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Break Out the Zoloft

After a refreshing week of Coach Robinson consistently taking the heat for the West Virginia debacle (and simultaneously charging his staff and motley crew of ragtag footballers to remedy the team’s deficiencies) it’s about time to take a look at some of the statistical underpinnings of the Labor Day Disaster.

When a team turns in a pathetic performance such as the clunker Syracuse laid last Sunday, there is no particularly good place to start. All roads lead to the same conclusion - Syracuse looked like they were playing in wheelchairs. However, some of those roads are more scenic than others.

With this in mind, the examination is going to start by looking at Syracuse's drive efficiency. For a full description of what the numbers below mean and how they are determined, check out this article on Syracuse's 2004 drive efficiency.

Drive Efficiency - Syracuse v. West Virginia
PFSEFDEFTOB
SU.5049.2696.0343.5833
WVU1.66181.0735.48538.25

Just to reiterate a point clearly illustrated above, Syracuse’s offense benefited the Orange football team just over half a point. Not a half point per possession, mind you. Rather, the Syracuse offense, for the full 60 minutes, generated only enough offense to abstractly create one half of one point.

Pitiful, but not unexpected when the offensive unit goes 0 of 15 on third down conversions.

What's also interesting is that the two interceptions thrown by Patterson had very little effect on the offense's ability to score considering Syracuse's points factor (calculated to be a team's points per drive if a turnover was not committed) was almost equivalent to the Orange's ultimate true offensive benefit.

Fantastic.

If the above isn't cooking your grits, take a look at the difference between West Virginia's offensive efficiency and Syracuse's. It doesn't take a genius to realize that if an offense can’t even come close to matching its counterpart, a situation is created where it becomes very difficult for a team’s defense, no matter how good the unit may be, to put a team in a position to win.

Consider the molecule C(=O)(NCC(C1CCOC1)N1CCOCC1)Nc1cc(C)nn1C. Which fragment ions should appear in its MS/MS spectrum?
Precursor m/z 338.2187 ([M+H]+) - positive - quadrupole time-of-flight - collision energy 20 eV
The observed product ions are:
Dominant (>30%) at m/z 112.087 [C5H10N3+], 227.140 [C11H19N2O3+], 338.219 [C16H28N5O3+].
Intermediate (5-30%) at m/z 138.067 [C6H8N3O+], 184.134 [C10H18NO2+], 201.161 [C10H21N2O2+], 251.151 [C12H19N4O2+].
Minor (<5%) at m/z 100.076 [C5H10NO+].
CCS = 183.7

Especially when Syracuse's offense is only averaging about 6.059 yards per drive.

Reaching for the tissues yet? Here's some more fun stuff to chew on.

Syracuse was only able to run 57 plays against the Mountaineers on Sunday. More than half of the snaps Patterson took went for zero or negative yardage. All this amounted to a staggering 1.8 yards per play and .123 points per play.

Apparently, “three yards and a cloud of dust” would’ve been a marked improvement in offensive strategy.

What about value per play when illustrated against the backdrop of time of possession, you say?

Syracuse ran 57 plays over 26:05 minutes of gametime. That amounts to a whopping .2684 points per minute. To match the 15 points West Virginia put on the board, Syracuse would have had to have possessed the ball for over 55 minutes of gametime. Awesome.

Need a respite? Too bad. Here are some quick hitters.

  • Perry Patterson's quarterback rating was a dismal 58.516;
  • Damien Rhodes accounted for 2.913 yards per touch, .261 points per touch, and a pass receiver rating just south of 44;
  • Speaking of pass receiver ratings, Rhodes' rating of 44 was almost 20 units higher than his closest peer - Rice Moss; and
  • Syracuse's average starting field position was its own 27 yard line while West Virginia began each drive with an average starting position of its own 34.

Finally, it's time to take a look at the player participation report so as to identify those players proudly becoming a part of the "Johnnie Morant Burned Redshirt" tradition. Please put your hands together and welcome Bruce Williams, Lavar Lobdell, and Boonah Brinkley. Your pointless participation in Sunday's game officially makes you eligible to stunt your growth as a football player.

Congratulations!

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